Tag Archives: foreshortening

Silhouette

8 Jan

This is the second of a series of sketches I’m doing from photos I took of the war memorial in Kendal in the Lake District a few months ago. It was a bright day so the statue was silhouetted against the sky, wiping out any details on the statue. I’m using a ballpoint pen into an A6 hardbound sketchbook and making a lot of use of cross hatching.

A Chance To Own One Of My Artworks

I have some small screenprints for sale, inspired by my drawings of the antique taxidermy collection at Swansea Museum. I have given these vintage artifacts a modern twist by combining them with images of rubbish – old fruit nets, bubble wrap and plastic – highlighting the problem of human pollution and how it affects wildlife.

To buy my work on the Swansea Print Workshop site please click the image to the left.

20 percent of the cost of each screenprint sold goes to support Swansea Print Workshop, which receives no public funding.

Foreshortening And Mark Making

7 Jan

I saw a bronze sculpture of a World War 1 soldier on a memorial in Kendal in the Lake District. He was on a tall plinth and towered above me at an interesting angle, so I took a few photos from different sides and then completely forgot about them until I was browsing today and thought, “Ah! I was going to do some sketches from these. Good foreshortening”. So I had a scribble, I’ll do a few more. It’s good practice to draw from a different viewpoint and to scribble lots of marks too.

A Chance To Own One Of My Artworks

I have some small screenprints for sale, inspired by my drawings of the antique taxidermy collection at Swansea Museum. I have given these vintage artifacts a modern twist by combining them with images of rubbish – old fruit nets, bubble wrap and plastic – highlighting the problem of human pollution and how it affects wildlife.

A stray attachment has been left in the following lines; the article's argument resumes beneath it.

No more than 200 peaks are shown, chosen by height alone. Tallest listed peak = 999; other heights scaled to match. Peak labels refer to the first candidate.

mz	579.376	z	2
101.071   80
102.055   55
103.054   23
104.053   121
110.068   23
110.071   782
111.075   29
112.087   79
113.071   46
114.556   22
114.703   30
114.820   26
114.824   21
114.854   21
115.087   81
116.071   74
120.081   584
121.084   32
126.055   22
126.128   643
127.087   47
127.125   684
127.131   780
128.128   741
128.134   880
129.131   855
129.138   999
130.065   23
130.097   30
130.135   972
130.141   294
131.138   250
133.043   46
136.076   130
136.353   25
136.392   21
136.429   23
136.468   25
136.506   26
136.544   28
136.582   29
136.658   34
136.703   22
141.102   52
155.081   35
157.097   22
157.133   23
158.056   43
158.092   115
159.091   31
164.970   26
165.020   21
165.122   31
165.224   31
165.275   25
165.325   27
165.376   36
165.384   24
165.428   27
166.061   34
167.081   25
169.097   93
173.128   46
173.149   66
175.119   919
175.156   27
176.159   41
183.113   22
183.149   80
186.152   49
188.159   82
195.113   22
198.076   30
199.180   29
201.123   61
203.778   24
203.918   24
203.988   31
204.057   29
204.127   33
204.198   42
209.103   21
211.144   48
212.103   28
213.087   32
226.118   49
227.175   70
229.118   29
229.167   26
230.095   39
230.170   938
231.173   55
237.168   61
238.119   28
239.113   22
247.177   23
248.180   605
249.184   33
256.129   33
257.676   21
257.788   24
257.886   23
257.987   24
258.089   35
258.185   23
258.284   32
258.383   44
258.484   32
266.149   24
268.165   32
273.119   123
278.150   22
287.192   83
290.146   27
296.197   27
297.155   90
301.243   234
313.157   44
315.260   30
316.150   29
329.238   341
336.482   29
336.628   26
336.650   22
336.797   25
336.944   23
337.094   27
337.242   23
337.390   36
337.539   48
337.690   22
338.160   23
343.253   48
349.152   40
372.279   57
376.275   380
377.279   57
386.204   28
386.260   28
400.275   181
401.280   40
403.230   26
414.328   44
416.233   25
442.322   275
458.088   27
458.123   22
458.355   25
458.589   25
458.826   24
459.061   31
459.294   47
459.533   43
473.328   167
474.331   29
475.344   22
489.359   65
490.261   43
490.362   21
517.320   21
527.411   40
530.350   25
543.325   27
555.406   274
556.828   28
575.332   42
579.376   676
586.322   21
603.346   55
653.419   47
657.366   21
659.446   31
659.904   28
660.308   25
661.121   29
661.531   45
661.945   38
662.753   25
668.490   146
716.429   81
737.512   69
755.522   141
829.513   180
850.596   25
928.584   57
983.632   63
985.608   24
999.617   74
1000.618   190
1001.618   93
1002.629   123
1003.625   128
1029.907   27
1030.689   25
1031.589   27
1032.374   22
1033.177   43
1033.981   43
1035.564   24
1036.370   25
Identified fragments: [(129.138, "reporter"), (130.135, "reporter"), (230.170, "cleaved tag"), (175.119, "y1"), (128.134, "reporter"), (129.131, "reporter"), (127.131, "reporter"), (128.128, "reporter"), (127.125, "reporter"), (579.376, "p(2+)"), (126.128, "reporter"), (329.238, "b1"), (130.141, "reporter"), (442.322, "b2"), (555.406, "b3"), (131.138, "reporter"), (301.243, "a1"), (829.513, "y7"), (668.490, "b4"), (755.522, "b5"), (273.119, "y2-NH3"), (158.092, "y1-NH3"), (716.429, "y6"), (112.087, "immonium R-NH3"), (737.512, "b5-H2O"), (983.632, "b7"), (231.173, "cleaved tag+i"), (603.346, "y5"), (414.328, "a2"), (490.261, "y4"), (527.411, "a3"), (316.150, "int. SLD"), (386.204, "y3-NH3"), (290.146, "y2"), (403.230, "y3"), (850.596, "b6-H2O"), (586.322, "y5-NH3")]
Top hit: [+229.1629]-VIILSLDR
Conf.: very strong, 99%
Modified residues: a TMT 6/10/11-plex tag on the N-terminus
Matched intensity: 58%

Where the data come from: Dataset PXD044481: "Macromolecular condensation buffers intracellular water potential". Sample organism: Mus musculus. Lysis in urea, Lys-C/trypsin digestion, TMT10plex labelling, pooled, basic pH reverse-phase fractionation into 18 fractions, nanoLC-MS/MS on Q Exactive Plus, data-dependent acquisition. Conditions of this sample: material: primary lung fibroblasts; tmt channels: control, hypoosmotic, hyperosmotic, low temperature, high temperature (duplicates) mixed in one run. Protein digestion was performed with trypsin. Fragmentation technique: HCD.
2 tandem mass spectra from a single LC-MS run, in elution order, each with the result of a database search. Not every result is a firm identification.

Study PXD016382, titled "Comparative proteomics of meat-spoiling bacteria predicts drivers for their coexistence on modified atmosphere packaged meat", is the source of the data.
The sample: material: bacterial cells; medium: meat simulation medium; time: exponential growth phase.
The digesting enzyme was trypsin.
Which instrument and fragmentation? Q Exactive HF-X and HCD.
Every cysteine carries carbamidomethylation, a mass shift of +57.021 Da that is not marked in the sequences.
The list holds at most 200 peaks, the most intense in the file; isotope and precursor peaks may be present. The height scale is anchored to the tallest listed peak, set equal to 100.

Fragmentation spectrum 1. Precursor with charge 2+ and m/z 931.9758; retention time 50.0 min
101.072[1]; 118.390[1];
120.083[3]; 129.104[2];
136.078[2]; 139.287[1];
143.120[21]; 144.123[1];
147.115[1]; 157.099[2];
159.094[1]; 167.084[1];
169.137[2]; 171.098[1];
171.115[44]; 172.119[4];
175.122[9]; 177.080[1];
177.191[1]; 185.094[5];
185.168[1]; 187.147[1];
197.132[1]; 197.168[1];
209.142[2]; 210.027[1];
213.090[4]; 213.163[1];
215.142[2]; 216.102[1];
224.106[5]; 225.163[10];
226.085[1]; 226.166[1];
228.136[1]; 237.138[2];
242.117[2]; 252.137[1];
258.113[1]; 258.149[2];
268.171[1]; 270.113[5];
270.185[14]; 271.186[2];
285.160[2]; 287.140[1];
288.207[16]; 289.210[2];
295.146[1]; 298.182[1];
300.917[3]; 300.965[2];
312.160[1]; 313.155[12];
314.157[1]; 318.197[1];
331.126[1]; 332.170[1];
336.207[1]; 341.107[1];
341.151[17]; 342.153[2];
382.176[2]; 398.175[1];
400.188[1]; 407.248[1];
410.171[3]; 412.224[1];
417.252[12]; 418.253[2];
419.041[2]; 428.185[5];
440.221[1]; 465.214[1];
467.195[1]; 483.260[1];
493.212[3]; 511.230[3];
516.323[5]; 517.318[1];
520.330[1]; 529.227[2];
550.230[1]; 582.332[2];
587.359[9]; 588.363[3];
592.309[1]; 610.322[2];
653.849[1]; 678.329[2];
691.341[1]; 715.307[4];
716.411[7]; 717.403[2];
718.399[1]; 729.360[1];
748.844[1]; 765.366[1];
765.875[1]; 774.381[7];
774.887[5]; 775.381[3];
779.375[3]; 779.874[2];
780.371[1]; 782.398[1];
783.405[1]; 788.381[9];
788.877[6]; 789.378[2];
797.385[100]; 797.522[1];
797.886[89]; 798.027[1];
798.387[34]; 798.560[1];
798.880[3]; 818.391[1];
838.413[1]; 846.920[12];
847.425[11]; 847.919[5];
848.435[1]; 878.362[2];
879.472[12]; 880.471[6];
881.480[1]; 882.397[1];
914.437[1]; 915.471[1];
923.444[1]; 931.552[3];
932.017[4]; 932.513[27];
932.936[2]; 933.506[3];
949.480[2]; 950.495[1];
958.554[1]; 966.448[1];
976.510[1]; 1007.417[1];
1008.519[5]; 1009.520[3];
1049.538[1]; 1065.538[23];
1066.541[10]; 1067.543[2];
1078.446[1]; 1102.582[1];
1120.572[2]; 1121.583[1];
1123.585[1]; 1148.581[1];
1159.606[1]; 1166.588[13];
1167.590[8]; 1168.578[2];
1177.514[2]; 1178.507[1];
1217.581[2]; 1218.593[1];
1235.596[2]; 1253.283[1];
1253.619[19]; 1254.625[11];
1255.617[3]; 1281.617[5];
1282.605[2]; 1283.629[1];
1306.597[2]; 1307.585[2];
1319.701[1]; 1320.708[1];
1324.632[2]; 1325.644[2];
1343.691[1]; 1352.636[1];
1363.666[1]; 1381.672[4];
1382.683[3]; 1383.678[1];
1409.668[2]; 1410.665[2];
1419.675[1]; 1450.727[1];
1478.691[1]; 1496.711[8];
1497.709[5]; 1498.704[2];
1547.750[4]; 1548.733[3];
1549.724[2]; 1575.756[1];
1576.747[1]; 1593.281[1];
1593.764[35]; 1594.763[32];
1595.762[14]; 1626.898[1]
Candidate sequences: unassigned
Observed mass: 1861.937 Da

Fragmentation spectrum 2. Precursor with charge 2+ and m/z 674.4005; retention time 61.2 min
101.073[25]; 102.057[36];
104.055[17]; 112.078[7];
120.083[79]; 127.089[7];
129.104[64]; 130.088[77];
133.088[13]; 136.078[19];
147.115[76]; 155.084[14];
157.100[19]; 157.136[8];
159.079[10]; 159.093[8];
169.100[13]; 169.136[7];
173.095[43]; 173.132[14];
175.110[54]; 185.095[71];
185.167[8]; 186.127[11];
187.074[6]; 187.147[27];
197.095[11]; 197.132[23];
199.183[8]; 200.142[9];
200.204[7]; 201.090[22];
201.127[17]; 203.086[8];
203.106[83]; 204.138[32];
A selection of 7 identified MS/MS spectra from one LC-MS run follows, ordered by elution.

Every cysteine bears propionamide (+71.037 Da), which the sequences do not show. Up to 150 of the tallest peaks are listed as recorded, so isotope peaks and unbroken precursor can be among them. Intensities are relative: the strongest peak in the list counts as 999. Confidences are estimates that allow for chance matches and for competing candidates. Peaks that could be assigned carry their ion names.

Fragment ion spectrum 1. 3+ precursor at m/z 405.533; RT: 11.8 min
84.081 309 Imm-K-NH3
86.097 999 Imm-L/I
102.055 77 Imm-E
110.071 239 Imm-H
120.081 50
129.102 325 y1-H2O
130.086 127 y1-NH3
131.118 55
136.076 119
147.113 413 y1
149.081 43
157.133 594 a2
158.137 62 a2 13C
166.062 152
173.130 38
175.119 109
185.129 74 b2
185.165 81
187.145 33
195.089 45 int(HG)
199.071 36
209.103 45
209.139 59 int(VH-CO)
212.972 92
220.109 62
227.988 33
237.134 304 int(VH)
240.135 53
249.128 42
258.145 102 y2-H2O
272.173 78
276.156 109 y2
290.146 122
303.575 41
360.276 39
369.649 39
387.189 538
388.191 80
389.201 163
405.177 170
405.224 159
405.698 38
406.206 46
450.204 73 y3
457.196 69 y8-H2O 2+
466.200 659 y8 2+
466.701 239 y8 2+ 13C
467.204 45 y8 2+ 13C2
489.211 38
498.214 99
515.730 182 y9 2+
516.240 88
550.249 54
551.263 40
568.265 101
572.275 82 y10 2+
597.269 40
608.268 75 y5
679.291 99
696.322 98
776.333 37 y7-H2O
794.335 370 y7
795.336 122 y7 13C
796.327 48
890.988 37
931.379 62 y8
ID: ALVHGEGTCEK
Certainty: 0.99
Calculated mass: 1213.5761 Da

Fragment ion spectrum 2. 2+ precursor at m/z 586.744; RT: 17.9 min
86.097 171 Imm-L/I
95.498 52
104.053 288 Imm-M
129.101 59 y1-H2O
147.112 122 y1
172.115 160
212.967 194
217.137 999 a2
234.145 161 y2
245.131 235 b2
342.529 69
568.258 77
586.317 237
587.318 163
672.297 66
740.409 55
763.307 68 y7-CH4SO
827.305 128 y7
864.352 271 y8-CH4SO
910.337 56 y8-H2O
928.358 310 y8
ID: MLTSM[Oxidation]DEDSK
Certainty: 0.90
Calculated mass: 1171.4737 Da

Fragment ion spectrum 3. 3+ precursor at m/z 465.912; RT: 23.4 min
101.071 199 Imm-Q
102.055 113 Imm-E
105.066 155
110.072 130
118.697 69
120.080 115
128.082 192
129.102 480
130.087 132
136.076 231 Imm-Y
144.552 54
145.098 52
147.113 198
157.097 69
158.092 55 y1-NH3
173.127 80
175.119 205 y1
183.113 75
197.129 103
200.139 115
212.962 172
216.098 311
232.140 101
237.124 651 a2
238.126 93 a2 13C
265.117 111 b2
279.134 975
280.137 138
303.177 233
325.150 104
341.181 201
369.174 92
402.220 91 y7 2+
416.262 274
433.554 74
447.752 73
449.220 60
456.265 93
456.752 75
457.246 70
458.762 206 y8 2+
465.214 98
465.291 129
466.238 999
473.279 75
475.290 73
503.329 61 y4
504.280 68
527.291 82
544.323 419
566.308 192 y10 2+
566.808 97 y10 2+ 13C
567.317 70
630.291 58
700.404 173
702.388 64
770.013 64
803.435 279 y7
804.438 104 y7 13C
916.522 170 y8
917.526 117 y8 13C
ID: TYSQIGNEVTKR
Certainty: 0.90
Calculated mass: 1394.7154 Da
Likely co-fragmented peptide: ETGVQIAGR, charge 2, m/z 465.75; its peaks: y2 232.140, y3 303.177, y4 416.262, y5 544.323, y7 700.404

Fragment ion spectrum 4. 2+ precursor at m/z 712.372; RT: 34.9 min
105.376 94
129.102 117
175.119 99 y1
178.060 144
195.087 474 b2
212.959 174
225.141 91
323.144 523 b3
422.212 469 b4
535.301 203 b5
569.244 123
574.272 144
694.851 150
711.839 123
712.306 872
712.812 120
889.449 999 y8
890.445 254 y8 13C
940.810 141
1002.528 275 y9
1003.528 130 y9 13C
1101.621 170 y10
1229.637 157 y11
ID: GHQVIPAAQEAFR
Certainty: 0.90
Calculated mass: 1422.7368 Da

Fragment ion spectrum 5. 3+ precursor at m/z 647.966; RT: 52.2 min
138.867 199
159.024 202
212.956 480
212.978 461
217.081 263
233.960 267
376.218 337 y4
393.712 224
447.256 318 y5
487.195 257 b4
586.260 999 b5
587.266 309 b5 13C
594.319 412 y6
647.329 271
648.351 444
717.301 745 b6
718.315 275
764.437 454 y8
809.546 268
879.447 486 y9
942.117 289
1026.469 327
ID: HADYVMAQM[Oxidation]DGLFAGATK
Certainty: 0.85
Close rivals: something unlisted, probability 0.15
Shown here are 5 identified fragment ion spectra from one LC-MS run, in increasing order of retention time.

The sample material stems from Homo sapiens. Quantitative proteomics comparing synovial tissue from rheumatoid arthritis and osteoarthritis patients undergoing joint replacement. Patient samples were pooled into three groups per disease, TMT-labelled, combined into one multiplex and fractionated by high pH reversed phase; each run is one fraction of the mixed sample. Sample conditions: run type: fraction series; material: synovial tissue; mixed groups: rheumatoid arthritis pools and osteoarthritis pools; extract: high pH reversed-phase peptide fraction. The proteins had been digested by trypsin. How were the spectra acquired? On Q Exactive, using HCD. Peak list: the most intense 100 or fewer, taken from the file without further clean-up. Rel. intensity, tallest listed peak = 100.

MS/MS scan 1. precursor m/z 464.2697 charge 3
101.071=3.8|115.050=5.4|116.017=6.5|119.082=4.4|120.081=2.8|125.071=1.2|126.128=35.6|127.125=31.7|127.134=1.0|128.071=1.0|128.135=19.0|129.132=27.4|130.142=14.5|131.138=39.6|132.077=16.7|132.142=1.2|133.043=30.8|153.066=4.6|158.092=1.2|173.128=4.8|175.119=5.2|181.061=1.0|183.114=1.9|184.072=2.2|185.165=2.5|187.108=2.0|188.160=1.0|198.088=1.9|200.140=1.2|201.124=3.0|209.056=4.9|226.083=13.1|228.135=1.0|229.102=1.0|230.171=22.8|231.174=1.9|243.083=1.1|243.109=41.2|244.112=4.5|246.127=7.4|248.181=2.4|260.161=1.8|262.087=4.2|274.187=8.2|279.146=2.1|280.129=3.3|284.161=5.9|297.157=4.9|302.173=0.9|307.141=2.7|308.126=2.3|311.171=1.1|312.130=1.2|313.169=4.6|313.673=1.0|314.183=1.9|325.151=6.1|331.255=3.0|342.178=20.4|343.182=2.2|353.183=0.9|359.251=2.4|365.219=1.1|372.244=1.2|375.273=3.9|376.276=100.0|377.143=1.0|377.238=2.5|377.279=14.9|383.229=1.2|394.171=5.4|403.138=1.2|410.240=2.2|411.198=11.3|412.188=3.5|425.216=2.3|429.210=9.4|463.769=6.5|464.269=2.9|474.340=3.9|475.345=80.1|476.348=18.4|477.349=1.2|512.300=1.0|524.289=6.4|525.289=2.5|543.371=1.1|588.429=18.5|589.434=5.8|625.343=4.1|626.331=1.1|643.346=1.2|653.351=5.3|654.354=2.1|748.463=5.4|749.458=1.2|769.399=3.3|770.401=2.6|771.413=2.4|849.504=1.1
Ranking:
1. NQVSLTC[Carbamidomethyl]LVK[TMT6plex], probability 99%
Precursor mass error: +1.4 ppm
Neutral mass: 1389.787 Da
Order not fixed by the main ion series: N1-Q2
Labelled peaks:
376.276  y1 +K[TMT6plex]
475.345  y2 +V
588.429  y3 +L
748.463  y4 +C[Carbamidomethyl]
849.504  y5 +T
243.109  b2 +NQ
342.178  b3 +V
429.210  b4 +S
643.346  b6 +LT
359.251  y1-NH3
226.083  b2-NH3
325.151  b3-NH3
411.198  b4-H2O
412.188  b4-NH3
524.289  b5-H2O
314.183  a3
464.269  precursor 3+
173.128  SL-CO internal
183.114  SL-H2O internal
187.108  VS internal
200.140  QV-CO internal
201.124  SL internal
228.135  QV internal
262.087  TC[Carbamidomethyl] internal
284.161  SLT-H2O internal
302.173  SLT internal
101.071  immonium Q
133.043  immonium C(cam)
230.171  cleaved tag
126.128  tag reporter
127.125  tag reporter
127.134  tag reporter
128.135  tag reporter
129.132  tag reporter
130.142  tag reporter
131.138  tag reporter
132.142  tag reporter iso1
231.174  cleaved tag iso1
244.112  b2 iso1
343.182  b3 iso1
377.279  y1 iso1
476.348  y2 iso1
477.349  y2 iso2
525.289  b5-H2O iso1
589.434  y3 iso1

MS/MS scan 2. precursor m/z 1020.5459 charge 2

To buy my work on the Swansea Print Workshop site please click the image to the left.

20 percent of the cost of each screenprint sold goes to support Swansea Print Workshop, which receives no public funding.

Marks Of A Life Lived

6 Oct

Here’s the long pose from the most recent life drawing session. I had a good viewing position, with some great foreshortening on that right leg. I love foreshortening. It drives me nuts when I’m doing it but I enjoy a challenge! Our model bears the marks of a life lived on her body, with a voluptuousness that comes with age and the scar of cancer surgery. These make her more fascinating to draw as they challenge our society’s tiresome obsession about youth and alleged “perfection”, which gets boring to be honest.

Having an hour gave me the chance to do some work on the gorgeous quilt that our model brings with her. It’s nice to have that contrast to the colour and texture of her flesh, the natural and the manufactured. And I’ve always been a bit of a sucker for a paisley design.

A Chance To Own One Of My Artworks

I have some small screenprints for sale, inspired by my drawings of the taxidermy collection at Swansea Museum. I have given these antique artifacts a modern twist by combining them with images of rubbish – old fruit nets, bubble wrap and plastic – highlighting the problem of human pollution and how it affects wildlife.

To buy my work on the Swansea Print Workshop site please click the image to the left and to see the complete image.